Photography takes an instant out of time, altering life by holding it still. Dorothea Lange
We are living at a time when our lives are flooded with photographs, unlike any time that’s come before it. The Iphone has made us all amateur photographers and social media has given us the venues to display our masterpieces anywhere and anytime we like, leading to the illusion that what we’re sharing has significant value. It may or may not.
Today photography has become a global cacophony of freeze-frames. Millions of pictures are uploaded every minute. Correspondingly, everyone is a subject, and knows it—any day now we will be adding the unguarded moment to the endangered species list. National Geographic
I started out with a Brownie camera, the first low quality, low cost black and white snapshot camera for the masses.
I only took pictures on special occasions. The few photos I still have from that period are 2″ black and white square box images of a young girl entering adolescence, indicating that someone else took them. No selfies then! Looking at the images, I can recall the places they were taken, but almost nothing of myself at that time. I know it’s me, but maybe only because I’ve seen the photos all my life?
When I was a young teen ager, I was thrilled to win an early Polaroid camera at a bingo game. You’d have thought I’d won the lottery, I was so excited. It was a heavy and bulky instrument, but it encouraged me to take many more photos, even though the pictures had to be coated and ultimately faded anyway. Instant gratification is a powerful motivator.
When I began to travel to Japan in the 1980’s, I desperately wanted to record the images around me. Inspiration was everywhere. I’d return home with up to ten rolls of film, and rush to the drug store to have them developed. Each new camera promised an easier time and a better photo. The number of print images I developed before digital came along, became overwhelming.
I never was interested in getting into the mechanics of photography, so when the iPhone became an increasingly capable partner in recording life as it passes by, I jumped on the bandwagon. Now, I rarely use a camera. Too lazy.
I have 13,704 photos on Iphoto, most of which are just parked. Out of these thousands, some do manage to stand out, by telling me something about our world, or something about myself, or some combination of the two.
I think we’re probably as numbed by words as photos; it all contributes to the cacophony of too many talking heads, too many opinions, and too much nonsense.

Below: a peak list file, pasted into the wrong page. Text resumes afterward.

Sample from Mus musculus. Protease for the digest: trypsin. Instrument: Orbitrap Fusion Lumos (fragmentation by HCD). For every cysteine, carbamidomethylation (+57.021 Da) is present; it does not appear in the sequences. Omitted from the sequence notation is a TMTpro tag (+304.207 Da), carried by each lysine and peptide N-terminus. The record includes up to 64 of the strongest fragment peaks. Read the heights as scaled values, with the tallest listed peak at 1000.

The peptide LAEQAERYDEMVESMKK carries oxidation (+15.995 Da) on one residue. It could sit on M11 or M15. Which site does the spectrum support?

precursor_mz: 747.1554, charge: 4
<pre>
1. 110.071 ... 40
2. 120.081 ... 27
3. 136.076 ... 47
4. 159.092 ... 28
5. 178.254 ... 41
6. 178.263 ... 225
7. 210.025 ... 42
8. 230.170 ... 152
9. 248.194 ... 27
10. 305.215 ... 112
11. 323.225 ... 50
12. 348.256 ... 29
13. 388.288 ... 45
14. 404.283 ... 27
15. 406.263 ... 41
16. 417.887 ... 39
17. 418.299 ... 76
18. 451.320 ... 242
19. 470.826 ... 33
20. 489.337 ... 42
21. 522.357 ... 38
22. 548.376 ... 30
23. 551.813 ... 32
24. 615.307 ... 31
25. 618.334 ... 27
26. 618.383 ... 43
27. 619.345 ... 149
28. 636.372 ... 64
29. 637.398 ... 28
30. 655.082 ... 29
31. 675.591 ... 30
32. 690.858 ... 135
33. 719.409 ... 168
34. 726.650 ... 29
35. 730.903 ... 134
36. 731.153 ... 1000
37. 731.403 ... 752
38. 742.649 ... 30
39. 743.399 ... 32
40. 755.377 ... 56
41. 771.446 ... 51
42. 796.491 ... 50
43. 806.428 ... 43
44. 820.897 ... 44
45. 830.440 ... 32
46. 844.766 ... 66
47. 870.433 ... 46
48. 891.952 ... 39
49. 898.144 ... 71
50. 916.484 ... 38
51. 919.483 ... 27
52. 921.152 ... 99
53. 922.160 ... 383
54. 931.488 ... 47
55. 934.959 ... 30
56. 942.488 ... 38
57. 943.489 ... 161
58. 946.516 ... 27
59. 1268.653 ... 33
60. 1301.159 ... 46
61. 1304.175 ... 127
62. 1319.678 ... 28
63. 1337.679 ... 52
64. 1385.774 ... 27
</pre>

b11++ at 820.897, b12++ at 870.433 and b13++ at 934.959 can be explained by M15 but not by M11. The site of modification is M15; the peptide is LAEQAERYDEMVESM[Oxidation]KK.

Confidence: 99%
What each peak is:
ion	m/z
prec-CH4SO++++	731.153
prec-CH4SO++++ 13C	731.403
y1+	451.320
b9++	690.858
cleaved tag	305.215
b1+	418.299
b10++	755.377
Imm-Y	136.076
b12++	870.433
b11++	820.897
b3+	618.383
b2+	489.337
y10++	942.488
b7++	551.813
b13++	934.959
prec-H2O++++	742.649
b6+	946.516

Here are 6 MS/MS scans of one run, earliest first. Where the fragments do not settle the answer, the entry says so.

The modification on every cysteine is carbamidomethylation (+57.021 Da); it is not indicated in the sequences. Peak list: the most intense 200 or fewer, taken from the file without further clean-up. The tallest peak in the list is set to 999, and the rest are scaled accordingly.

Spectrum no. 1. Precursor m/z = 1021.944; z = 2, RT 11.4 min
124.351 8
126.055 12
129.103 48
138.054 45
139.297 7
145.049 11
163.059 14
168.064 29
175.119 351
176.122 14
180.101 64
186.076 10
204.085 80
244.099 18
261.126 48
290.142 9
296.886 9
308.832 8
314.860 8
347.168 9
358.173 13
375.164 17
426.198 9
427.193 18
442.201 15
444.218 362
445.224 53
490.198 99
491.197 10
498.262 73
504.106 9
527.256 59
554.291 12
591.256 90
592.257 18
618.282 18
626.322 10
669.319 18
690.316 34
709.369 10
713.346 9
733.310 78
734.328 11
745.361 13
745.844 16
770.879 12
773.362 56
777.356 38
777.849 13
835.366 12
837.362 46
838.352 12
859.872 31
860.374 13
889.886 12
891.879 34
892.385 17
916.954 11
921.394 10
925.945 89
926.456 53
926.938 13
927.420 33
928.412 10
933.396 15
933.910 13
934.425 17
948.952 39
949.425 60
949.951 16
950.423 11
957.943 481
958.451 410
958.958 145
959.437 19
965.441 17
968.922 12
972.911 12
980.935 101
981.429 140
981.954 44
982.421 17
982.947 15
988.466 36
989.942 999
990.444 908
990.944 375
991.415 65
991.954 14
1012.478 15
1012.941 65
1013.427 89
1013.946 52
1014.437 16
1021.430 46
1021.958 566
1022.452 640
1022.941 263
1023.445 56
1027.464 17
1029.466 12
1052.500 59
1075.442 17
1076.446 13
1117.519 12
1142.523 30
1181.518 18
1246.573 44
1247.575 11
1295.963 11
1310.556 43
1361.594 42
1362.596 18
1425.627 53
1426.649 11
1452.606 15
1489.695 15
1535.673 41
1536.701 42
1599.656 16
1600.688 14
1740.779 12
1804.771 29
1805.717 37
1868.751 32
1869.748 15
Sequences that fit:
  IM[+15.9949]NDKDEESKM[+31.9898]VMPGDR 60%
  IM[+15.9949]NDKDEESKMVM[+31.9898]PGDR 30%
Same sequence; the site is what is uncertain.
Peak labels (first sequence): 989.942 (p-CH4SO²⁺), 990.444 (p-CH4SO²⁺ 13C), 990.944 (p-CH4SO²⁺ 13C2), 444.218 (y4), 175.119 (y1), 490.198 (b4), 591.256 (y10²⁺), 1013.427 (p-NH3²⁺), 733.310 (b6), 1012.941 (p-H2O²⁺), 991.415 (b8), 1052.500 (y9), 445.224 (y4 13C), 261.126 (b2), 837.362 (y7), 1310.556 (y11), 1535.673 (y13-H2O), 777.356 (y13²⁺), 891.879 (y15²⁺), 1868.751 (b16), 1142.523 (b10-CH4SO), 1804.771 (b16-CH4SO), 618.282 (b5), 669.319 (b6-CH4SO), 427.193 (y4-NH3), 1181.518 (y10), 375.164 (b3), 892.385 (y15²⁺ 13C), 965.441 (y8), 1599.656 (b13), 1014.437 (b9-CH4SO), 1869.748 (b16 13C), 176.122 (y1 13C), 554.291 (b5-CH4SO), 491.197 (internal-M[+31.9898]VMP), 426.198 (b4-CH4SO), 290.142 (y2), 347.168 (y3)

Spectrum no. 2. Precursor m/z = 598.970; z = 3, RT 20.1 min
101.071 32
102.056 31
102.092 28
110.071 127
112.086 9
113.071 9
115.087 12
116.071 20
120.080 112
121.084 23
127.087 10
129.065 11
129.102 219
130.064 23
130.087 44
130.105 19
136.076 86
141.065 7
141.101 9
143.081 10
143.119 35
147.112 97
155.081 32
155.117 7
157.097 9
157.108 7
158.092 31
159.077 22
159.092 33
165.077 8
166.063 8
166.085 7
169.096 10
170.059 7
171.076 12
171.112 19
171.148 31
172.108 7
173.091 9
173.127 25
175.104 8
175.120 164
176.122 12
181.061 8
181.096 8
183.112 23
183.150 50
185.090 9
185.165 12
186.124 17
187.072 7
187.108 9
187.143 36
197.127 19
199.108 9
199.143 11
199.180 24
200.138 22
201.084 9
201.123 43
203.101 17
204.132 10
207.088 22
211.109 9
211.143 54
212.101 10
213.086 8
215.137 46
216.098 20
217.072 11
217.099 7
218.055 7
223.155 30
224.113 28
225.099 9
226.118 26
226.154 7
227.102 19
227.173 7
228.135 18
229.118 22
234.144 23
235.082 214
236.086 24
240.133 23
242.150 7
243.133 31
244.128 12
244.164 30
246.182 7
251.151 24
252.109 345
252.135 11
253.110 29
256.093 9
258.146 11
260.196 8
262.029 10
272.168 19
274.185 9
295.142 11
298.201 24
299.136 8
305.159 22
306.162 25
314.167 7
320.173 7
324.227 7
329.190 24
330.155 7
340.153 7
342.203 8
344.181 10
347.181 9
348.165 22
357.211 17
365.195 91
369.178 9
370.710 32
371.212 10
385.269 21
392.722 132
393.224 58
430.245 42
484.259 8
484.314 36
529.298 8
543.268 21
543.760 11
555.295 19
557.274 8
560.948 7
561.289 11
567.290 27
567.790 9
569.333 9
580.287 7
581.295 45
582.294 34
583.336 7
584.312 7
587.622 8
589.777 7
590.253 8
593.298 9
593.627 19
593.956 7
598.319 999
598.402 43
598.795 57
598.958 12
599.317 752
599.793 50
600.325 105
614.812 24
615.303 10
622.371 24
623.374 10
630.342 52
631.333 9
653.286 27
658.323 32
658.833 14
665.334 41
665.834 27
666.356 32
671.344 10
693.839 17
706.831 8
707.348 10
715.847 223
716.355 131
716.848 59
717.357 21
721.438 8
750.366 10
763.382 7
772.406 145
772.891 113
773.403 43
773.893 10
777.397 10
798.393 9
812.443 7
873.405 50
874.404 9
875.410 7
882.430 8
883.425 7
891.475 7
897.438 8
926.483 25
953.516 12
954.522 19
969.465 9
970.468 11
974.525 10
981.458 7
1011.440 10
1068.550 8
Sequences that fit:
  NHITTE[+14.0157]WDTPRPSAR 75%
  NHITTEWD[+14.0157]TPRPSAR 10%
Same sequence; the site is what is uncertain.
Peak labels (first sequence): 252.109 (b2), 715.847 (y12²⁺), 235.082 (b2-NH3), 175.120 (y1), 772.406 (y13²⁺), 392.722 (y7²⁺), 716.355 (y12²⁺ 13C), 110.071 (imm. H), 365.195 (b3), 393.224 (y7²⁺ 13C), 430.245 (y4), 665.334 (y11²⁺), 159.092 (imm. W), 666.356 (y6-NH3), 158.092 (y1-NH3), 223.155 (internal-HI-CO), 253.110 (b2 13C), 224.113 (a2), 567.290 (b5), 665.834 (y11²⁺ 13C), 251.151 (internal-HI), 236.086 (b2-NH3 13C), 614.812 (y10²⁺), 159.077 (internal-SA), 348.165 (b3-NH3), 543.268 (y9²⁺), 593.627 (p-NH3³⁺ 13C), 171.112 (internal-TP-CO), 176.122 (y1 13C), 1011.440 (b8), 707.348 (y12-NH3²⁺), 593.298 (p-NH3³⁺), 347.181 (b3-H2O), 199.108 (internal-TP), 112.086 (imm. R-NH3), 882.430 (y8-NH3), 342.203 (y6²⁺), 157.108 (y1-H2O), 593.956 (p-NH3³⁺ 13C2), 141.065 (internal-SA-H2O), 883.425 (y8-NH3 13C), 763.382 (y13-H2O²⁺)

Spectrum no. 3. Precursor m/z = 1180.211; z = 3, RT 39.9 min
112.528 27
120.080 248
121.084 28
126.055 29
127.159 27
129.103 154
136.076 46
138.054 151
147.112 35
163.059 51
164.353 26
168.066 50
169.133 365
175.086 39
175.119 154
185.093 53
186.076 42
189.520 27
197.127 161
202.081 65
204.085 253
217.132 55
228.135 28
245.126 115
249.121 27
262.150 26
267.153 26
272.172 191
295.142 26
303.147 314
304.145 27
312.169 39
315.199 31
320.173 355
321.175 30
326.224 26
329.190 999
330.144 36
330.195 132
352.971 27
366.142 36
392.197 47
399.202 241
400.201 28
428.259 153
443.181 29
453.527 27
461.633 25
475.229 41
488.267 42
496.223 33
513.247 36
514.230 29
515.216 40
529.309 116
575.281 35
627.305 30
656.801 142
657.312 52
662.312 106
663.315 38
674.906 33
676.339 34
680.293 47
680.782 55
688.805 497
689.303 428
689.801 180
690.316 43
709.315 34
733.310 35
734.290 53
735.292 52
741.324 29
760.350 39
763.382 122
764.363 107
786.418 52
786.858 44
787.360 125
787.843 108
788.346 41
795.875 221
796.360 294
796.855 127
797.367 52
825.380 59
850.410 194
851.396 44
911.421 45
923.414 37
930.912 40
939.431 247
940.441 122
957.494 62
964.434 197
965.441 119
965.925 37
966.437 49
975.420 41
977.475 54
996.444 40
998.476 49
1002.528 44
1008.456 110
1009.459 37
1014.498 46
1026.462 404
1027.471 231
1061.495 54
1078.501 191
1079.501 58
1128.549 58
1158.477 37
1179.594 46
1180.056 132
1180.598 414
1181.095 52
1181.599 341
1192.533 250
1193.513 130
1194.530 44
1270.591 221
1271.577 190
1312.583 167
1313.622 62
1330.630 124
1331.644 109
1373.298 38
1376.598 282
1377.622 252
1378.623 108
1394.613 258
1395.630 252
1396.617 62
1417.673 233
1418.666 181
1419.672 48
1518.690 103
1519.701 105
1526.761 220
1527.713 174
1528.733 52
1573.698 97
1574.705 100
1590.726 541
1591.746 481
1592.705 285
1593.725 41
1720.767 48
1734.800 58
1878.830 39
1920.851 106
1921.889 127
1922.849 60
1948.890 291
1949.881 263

Acknowledging all this, I nevertheless thought it might be fun, as an alternative to writing every blog, to share photos that mean something to me at this point in my life.
It’s interesting to consider, what still resonates for me? Why? What will remain of these life pixels after I’m gone?
I’m going to begin with some random photos of important couples in my life. I’ll keep the chit chat to a minimum.
Below, is a photo of my maternal great grandmother, whom I never knew. I wonder about her life. If we could talk to each other, what would she tell me? My mom told me that as a child she’d have to go over to her house and stay with her during thunderstorms, because she was terrified of them. Just noticed, our curly hair must have come from her!
The wedding portrait of my maternal grandmother and grandfather. She was in my life for the first 12 years of it. I never knew my grandfather, although I know my mother adored him. My grandmother was a seamstress, made her wedding dress and sewed all the clothes worn by her 7 children. She bears a striking resemblance to my mother and Amy Winehouse.
My Mom and Dad in Puerto Rico on their honeymoon in 1938. Other than this photo, I have no memory of them looking so youthful or quite so carefree!
My husband and me, just before our engagement, Miami Beach Florida, 1963. Looks like the beginning of the op art period, judging from my bathing suit, and my hair was still being teased, judging from the volume of it. As for the sunglasses, wish I still had them. Danny’s swimwear, is of course, timeless. It’s now 53 years later. Still love him!
My Dad with his first great grandchild. I remember being thrilled when he got to meet her, but saddened as well, because it was close to the end of his life. He never got to meet my other grandkids, but I am grateful we had this moment.
“One should really use the camera as though tomorrow you’d be stricken blind.”
“A camera is a tool for learning how to see without a camera.”